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Sunday, 22 January 2017

5e Dungeons & Dragons - The Chronicles of the Backbiters

Listeners to our podcast - The Hub Systems - will know that Oscar and I have embraced 5th edition Dungeons and Dragons since last Autumn. I think it's one of the best editions since my imagination was first captured by AD&D v1 back in the 1980s - it captures the feel of the original game whilst dealing with some of the more anomalous and detracting points of the game (like Magic Users only having d4 hit dice!).


Anyway, I used to DM a lot, and when a group of like-minded people got together through Meetup (having never met each other before!), I volunteered to DM again and we set off on a small starter adventure so everyone could get the feel of the new edition. This was "The Master's Vault", a RollD20 scenario which is a really nice way of getting into a new edition with players who don't know each other - lots of introductory stuff, it's not highly paced but has combat, traps and puzzles to solve. The party are a bunch of students of an old mage who now trains all types of adventurers. A couple of people couldn't make the first sessions, so I also had a couple of NPCs in there (handy as well for being the fall guy if the new edition proved unfortunately lethal at some point). 

Now this presented me with a couple of small issues - although I played AD&D as a teenager, and have been gaming for a long time, I don't actually own many fantasy figures - those I did have got lost or sold at some point. In addition, I didn't have any particularly good method of mapping that kept the required FOW/mystery element without requiring a lot of messing about in-game. Now for the former issue there are a few speciality manufacturers, but buying all the monsters, NPC etc was going to be expensive. I knew some of the players would have their own minis, but many wouldn't as they were first-time players or new to 5e after a long break.

In the first instance I tackled the mapping issue by printing out some sheets of A4 with 1" squares and then laminating them. This would give me a reusable grid that I could pre-prepare rooms etc on. It wasn't perfect, but it was fine as a starting point considering I didn't know how long this group would stick to things. I also thought about 3D printing as a solution, so started with a bunch of barrels and bookcases for the first adventure - they went down very well with the group.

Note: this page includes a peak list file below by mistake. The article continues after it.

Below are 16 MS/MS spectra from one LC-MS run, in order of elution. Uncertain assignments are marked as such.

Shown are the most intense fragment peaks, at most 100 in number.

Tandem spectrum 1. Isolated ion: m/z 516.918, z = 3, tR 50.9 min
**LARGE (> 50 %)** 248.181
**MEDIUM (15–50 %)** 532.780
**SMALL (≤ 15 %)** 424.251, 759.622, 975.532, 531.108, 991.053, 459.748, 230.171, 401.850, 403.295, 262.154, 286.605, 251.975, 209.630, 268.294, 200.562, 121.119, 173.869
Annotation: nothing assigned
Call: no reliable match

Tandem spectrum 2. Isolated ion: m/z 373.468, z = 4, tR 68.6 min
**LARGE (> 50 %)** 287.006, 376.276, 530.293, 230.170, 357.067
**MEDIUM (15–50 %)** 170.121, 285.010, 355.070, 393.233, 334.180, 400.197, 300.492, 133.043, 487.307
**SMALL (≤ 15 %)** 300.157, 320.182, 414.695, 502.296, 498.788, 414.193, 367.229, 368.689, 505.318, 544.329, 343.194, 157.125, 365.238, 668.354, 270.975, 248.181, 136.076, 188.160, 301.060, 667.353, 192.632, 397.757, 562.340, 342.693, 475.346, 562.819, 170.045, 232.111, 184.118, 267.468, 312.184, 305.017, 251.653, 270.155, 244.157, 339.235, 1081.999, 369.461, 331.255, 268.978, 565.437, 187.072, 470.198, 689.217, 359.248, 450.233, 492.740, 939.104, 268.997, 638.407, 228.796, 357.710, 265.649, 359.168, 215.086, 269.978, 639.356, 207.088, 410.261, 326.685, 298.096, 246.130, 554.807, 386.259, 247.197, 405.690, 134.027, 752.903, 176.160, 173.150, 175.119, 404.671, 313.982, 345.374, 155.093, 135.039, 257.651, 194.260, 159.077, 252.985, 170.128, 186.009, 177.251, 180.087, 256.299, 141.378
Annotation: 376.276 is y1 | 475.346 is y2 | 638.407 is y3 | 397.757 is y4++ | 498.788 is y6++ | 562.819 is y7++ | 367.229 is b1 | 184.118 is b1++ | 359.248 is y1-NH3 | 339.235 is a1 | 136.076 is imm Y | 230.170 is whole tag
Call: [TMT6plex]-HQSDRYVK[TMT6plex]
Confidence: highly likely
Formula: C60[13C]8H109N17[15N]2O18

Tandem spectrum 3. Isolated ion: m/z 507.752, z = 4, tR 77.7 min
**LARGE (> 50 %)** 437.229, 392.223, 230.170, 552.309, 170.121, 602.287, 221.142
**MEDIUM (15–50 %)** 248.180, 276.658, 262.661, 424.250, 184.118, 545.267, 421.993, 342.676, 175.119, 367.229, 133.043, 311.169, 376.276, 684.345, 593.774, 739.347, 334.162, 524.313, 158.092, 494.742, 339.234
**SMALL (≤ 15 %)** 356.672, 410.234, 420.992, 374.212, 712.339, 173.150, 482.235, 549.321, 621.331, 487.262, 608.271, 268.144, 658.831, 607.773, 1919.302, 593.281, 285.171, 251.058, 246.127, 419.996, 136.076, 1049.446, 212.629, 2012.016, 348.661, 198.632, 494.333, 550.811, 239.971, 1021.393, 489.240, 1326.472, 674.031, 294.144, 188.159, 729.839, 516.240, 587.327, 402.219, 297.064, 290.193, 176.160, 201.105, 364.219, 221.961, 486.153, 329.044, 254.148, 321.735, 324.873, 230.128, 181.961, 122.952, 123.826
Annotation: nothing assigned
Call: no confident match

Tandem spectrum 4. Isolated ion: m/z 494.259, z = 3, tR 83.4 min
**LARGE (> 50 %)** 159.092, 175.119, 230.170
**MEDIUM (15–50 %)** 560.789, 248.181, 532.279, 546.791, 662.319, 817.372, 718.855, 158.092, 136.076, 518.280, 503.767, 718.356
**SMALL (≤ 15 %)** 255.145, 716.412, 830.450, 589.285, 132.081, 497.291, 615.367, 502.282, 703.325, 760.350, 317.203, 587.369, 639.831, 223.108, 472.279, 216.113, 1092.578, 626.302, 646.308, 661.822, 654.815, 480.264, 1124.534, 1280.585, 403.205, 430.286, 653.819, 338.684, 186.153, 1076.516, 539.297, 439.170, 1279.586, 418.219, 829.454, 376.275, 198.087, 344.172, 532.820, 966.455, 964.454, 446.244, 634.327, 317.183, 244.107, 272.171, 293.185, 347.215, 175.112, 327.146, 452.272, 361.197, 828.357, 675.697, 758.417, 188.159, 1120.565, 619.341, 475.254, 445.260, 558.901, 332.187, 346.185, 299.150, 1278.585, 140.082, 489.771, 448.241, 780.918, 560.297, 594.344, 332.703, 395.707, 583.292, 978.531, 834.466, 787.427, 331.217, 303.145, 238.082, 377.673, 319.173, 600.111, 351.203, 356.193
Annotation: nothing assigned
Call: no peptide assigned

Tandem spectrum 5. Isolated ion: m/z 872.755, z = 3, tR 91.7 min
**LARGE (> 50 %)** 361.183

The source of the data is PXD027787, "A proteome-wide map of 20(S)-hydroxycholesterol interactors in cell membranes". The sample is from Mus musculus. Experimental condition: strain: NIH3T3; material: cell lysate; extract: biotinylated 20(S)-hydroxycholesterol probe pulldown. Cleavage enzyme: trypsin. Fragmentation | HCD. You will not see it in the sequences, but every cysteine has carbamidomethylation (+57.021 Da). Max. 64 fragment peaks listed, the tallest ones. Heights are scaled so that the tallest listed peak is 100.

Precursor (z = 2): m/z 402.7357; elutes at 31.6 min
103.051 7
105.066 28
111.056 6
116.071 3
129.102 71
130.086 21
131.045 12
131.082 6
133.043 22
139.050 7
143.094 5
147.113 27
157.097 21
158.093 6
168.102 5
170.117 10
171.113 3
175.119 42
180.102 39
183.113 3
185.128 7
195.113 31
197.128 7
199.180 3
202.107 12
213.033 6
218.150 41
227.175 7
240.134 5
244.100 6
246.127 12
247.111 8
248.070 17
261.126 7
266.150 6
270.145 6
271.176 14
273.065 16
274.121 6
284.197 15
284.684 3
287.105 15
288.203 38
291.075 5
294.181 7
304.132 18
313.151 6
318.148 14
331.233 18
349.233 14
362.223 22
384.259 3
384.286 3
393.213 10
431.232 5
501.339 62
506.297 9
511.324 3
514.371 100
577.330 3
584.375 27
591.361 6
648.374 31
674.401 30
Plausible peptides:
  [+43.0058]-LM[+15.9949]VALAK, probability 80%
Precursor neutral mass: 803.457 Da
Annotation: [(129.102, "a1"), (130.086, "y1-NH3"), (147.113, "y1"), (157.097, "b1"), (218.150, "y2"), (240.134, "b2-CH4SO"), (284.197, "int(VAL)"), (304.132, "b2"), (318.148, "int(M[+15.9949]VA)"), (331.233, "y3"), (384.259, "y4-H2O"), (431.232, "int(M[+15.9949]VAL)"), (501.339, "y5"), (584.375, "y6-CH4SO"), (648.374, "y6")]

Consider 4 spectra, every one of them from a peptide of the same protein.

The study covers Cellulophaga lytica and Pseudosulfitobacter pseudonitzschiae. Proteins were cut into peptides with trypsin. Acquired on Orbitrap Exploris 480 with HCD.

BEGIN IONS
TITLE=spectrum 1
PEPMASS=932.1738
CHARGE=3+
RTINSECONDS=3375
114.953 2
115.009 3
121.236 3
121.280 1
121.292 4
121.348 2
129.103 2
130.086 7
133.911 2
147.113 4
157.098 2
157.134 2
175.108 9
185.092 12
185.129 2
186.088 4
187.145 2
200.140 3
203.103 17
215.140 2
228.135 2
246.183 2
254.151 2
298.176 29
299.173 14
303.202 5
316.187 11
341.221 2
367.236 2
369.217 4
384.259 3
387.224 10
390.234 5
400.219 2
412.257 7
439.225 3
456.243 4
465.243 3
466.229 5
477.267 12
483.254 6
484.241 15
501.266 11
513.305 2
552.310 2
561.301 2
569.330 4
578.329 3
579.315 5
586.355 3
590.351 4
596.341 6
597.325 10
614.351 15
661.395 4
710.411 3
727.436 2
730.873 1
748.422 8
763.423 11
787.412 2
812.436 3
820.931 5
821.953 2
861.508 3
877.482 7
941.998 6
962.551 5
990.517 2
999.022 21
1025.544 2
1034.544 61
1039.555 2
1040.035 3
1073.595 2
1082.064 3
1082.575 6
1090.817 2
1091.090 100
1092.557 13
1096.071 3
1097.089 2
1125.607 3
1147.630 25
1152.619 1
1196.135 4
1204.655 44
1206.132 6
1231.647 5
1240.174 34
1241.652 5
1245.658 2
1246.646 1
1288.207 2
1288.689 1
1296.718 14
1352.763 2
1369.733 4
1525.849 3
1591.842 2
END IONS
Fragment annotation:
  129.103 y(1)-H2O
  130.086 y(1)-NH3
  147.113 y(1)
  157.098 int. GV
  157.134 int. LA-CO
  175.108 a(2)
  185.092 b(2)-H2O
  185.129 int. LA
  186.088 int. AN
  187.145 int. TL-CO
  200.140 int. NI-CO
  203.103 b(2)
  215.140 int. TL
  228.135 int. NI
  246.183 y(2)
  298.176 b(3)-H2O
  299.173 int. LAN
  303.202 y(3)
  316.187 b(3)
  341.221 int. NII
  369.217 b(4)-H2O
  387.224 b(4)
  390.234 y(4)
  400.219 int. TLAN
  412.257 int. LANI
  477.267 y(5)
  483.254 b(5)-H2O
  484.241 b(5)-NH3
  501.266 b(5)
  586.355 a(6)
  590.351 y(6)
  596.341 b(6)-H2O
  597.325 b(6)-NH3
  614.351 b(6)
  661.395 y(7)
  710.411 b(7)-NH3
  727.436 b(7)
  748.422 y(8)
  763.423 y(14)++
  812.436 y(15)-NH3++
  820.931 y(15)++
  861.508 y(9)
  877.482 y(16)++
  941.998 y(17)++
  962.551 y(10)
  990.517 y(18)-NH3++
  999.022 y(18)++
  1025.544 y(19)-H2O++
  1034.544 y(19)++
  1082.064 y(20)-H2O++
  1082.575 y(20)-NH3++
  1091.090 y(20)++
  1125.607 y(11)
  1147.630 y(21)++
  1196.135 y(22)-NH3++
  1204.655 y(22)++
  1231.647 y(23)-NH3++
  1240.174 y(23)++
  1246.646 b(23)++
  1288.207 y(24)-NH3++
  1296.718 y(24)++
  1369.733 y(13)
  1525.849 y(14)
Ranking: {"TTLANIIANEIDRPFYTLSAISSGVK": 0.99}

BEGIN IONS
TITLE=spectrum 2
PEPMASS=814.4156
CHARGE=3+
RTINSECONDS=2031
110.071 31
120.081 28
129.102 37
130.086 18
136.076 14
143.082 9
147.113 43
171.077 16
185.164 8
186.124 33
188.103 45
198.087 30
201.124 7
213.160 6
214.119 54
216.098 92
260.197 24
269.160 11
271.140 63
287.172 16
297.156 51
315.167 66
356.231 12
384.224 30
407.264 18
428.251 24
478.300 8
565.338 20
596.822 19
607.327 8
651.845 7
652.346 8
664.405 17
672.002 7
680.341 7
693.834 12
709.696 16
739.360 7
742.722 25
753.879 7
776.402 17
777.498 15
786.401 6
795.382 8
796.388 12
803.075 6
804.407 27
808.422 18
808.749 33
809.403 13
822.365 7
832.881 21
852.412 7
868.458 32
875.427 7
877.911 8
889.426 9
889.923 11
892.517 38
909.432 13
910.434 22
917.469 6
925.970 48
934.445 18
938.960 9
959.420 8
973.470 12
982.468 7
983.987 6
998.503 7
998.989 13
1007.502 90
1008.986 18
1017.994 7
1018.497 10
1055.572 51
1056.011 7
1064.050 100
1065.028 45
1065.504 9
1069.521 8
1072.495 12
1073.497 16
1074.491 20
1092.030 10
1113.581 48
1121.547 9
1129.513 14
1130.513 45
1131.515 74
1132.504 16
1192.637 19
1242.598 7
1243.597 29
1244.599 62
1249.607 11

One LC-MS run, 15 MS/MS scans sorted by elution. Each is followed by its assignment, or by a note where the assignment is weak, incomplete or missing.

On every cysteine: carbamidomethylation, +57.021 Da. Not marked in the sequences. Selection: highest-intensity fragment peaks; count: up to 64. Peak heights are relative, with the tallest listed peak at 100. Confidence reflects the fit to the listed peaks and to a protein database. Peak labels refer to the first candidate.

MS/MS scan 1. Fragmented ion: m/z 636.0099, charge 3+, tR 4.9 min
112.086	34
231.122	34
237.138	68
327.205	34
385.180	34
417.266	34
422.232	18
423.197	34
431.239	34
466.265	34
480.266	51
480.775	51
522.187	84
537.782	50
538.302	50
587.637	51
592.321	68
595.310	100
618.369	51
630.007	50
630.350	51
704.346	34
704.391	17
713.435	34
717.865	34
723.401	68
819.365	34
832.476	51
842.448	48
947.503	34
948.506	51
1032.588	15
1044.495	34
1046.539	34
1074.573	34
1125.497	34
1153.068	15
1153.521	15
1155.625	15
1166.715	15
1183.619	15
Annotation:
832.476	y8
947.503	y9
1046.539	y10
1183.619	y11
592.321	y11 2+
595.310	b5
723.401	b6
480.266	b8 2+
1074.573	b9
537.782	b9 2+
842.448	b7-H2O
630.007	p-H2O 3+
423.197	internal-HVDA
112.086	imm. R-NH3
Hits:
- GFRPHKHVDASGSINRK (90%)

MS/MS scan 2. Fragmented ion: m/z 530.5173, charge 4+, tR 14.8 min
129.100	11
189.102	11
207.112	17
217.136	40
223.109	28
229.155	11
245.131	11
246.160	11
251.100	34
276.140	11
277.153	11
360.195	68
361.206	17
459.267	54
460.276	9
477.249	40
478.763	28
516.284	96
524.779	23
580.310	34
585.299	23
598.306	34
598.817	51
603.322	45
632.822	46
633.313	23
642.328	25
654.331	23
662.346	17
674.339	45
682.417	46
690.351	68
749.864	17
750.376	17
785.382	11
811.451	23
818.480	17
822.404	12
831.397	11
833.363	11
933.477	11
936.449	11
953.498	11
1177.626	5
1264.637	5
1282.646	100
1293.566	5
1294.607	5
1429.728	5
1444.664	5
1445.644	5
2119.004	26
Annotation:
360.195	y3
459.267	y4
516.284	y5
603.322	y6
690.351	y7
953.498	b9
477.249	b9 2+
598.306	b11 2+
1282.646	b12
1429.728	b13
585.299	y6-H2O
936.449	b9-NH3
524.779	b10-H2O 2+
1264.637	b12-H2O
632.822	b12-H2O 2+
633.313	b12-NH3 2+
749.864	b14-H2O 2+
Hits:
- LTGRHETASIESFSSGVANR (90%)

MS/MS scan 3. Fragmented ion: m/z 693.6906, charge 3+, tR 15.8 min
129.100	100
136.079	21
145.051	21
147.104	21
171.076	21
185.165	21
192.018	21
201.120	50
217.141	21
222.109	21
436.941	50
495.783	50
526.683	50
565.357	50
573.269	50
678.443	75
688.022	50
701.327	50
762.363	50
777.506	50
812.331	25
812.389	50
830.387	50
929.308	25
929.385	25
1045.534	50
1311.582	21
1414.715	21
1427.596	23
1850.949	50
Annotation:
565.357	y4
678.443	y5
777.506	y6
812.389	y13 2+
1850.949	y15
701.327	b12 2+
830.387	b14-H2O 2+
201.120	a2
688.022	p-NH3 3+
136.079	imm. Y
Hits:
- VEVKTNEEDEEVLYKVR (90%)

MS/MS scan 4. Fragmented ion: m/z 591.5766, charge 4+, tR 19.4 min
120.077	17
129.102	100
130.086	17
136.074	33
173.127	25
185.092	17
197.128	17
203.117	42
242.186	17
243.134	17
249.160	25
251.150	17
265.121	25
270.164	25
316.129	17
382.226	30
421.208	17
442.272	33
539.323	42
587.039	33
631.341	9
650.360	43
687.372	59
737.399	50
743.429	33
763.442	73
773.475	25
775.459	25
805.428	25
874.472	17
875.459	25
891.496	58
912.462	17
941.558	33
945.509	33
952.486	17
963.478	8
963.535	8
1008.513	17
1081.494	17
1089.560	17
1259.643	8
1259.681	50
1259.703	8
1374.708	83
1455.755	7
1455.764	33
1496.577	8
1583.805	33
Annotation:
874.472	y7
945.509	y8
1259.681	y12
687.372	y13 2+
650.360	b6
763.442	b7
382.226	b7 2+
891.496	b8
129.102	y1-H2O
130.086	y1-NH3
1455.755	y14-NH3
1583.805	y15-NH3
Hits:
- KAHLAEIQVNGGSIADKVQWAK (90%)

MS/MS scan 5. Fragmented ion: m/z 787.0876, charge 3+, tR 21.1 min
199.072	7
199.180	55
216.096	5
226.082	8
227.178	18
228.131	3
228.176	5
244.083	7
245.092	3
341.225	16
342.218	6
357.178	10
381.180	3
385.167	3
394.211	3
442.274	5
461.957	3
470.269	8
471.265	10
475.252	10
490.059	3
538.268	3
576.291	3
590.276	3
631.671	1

Figures require more finesse, however, and my M3D was very limited in terms of speed/throughput, so I looked to GW for some figures, buying twenty-odd unpainted Skinks from ebay for very little, modifying and painting them to be kobolds. They went down well too, and it was nice to paint something different.



Here was the party as it started;

Lander Hornraven - Male Human War Cleric
Thor (the mighty) - Male Human Druid
Uro Quo - Male Half-Elf Warlock (Great Old One)
Darrien Fellweather - Male Halfling Bard
Alonna Torlinn - Female Dwarven Rogue
Ranger Jon - Male Gnome Ranger
Mifregg (NPC) - Male Tiefling Fighter
Myrddin (NPC) - Female Tiefling Sorcerer (These two Tieflings were siblings - I had a plan!) 
Sirethnis Duenlyn - (Couldn't make first sessions) - Female Elven Fighter

This finished, we were then going to start Hoard of the Dragon Queen - mainly because I'd heard good things about it, and Lange from Jaded Gamercast has run it a few times...in my mind if its good for him then it's good for me. I had Sirethnis be one of the students from the first adventure, but recalled to her home in the Greenfields after getting word from them that trouble was afoot. At the end of the RollD20 adventure they then received a request from this character for help, with word to meet at Greenest.